The ESPY Awards aired last night on ABC and the biggest story has to be the stirring statement on Black Lives Matter, delivered by four of the NBA’s biggest names.
“Good evening. Tonight is a celebration of sports, celebrating our accomplishments and our victories – but, in this moment of celebration, we have to start the show this way: the four of us talking to our fellow athletes with the country watching. Because we cannot ignore the realities of the current state of America. The events of the past week have put a spotlight on the injustice, distrust and anger that plague so many of us.
The system is broken. The problems are not new. The violence is not new. And the racial divide definitely is not new. But the urgency to create change is at an all-time high.
We stand here tonight accepting our role in uniting communities. We stand before you as fathers, sons, husbands, brothers, uncles, and in my case, as an African-American man and the nephew of a police officer, who is one of the hundreds of thousands of great officers serving this country. But Trayvon Martin, Michael Brown, Tamir Rice, Eric Garner, Laquan McDonald, Alton Sterling, Philando Castile — this is also our reality.
Generations ago, legends like Jesse Owens, Jackie Robinson, Muhammad Ali, John Carlos and Tommie Smith, Kareem Abdul-Jabbar, Jim Brown, Billie Jean King, Arthur Ashe and countless others, they set a model for what athletes should stand for. So we choose to follow in their footsteps.
The racial profiling has to stop. The shoot to kill mentality has to stop. Not seeing the value of black and brown bodies has to stop. But also, the retaliation has to stop. The endless gun violence in places like Chicago, Dallas, not to mention Orlando — it has to stop. Enough. Enough is enough.
Now, as athletes, it’s on us to challenge each other to do even more than we already do in our own communities. And the conversation, it cannot stop as our schedules get busy again. It won’t always be convenient. It won’t. It won’t always be comfortable, but it is necessary.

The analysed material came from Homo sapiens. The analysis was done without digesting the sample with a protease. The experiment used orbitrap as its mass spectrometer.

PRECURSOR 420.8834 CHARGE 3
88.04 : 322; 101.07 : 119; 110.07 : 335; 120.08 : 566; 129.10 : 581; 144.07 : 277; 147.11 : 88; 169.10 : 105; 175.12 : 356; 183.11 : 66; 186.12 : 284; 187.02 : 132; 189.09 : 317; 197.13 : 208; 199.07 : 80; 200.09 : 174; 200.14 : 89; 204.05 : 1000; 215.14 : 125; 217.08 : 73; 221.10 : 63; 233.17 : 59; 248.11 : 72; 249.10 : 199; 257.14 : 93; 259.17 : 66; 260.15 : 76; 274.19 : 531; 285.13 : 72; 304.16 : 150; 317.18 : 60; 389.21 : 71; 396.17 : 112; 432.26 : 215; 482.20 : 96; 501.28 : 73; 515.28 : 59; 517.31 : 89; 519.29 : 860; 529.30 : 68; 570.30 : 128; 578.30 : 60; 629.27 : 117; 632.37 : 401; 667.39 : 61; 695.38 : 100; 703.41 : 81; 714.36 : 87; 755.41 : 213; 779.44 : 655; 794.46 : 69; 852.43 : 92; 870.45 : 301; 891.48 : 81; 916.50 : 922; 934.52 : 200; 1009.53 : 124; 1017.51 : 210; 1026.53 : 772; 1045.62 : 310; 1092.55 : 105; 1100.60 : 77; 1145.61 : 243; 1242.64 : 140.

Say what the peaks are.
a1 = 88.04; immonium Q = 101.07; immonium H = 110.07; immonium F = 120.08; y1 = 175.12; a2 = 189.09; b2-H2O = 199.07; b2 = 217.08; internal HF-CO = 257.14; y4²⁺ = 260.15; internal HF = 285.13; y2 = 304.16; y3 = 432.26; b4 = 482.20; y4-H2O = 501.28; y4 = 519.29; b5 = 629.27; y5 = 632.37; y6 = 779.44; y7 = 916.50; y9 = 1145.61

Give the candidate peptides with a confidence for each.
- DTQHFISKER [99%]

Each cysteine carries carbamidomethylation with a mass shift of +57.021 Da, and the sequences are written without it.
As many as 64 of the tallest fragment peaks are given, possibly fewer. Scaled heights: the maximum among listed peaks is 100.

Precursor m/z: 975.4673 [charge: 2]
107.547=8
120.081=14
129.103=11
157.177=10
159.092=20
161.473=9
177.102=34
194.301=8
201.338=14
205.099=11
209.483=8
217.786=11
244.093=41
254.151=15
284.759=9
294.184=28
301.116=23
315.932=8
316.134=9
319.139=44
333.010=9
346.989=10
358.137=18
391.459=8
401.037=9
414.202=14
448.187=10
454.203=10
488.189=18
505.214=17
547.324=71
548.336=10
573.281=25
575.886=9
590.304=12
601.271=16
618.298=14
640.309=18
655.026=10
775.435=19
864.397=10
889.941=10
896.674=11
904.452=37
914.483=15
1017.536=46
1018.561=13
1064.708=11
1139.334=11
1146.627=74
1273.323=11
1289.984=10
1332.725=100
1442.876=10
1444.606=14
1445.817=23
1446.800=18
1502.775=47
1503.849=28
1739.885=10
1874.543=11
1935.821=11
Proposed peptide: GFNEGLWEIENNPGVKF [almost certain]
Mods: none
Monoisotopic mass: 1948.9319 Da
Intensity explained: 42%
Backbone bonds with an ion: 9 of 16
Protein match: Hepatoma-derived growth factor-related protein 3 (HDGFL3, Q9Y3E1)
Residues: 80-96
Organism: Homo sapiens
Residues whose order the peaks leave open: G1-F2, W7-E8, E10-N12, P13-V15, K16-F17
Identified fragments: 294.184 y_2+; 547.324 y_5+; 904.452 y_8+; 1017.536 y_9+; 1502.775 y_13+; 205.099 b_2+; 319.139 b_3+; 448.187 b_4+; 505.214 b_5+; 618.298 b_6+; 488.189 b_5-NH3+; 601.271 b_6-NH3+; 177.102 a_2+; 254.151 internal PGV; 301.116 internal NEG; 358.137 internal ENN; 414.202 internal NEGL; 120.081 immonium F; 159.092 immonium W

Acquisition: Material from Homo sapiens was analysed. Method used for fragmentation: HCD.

We all feel frustrated and helpless by the violence. We do. But that’s not acceptable. It’s time to look in the mirror and ask ourselves what are we doing to create change. It’s not about being a role model. It’s not about our responsibility to the tradition of activism.
I know tonight we’re honoring Muhammad Ali. The GOAT. But to do his legacy any justice, let’s use this moment as a call to action for all professional athletes to educate ourselves. It’s for these issues. Speak up. Use our influence. And renounce all violence.
And most importantly, go back to our communities, invest our time, our resources, help rebuild them, help strengthen them, help change them.
We all have to do better. Thank you.”
Even though I expected these types of reactions, I still find it shocking when a message of peace and change is met with such vitriol.
Luckily, for the most part, the speech had a positive reception, with former President Clinton tweeting that he felt “inspired” by the opening.